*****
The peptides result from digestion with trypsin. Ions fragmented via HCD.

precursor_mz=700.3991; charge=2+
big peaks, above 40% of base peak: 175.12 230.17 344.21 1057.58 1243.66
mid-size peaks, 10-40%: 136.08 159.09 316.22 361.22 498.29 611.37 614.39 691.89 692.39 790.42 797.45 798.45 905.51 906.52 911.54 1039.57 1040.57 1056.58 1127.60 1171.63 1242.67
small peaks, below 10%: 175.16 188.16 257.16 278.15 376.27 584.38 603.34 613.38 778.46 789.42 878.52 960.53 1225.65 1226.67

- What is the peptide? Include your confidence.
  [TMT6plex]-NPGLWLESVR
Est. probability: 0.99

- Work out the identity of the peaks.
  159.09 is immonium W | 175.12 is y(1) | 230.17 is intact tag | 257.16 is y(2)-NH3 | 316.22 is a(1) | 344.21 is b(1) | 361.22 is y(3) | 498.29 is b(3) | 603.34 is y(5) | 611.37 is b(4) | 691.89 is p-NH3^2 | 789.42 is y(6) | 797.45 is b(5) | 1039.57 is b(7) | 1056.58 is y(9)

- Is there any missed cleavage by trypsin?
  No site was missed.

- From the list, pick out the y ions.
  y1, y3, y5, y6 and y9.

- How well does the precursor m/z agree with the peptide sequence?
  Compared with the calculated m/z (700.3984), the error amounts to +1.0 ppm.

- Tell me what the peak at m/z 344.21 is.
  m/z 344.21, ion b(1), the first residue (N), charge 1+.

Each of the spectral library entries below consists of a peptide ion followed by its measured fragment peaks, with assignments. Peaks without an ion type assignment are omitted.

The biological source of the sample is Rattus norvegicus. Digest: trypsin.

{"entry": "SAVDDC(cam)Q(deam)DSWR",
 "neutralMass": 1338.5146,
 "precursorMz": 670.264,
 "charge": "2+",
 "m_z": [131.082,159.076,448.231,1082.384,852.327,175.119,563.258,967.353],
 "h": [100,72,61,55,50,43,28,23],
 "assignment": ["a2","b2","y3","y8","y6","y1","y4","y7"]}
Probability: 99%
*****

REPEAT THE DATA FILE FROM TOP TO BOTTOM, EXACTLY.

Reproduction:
The peptides result from digestion with trypsin. Ions fragmented via HCD.

precursor_mz=700.3991; charge=2+
big peaks, above 40% of base peak: 175.12 230.17 344.21 1057.58 1243.66
mid-size peaks, 10-40%: 136.08 159.09 316.22 361.22 498.29 611.37 614.39 691.89 692.39 790.42 797.45 798.45 905.51 906.52 911.54 1039.57 1040.57 1056.58 1127.60 1171.63 1242.67
small peaks, below 10%: 175.16 188.16 257.16 278.15 376.27 584.38 603.34 613.38 778.46 789.42 878.52 960.53 1225.65 1226.67

- What is the peptide? Include your confidence.
  [TMT6plex]-NPGLWLESVR
Est. probability: 0.99

- Work out the identity of the peaks.
  159.09 is immonium W | 175.12 is y(1) | 230.17 is intact tag | 257.16 is y(2)-NH3 | 316.22 is a(1) | 344.21 is b(1) | 361.22 is y(3) | 498.29 is b(3) | 603.34 is y(5) | 611.37 is b(4) | 691.89 is p-NH3^2 | 789.42 is y(6) | 797.45 is b(5) | 1039.57 is b(7) | 1056.58 is y(9)

- Is there any missed cleavage by trypsin?
  No site was missed.

- From the list, pick out the y ions.
  y1, y3, y5, y6 and y9.

- How well does the precursor m/z agree with the peptide sequence?
  Compared with the calculated m/z (700.3984), the error amounts to +1.0 ppm.

- Tell me what the peak at m/z 344.21 is.
  m/z 344.21, ion b(1), the first residue (N), charge 1+.

Each of the spectral library entries below consists of a peptide ion followed by its measured fragment peaks, with assignments. Peaks without an ion type assignment are omitted.

The biological source of the sample is Rattus norvegicus. Digest: trypsin.

{"entry": "SAVDDC(cam)Q(deam)DSWR",
 "neutralMass": 1338.5146,
 "precursorMz": 670.264,
 "charge": "2+",
 "m_z": [131.082,159.076,448.231,1082.384,852.327,175.119,563.258,967.353],
 "h": [100,72,61,55,50,43,28,23],
 "assignment": ["a2","b2","y3","y8","y6","y1","y4","y7"]}
Probability: 99%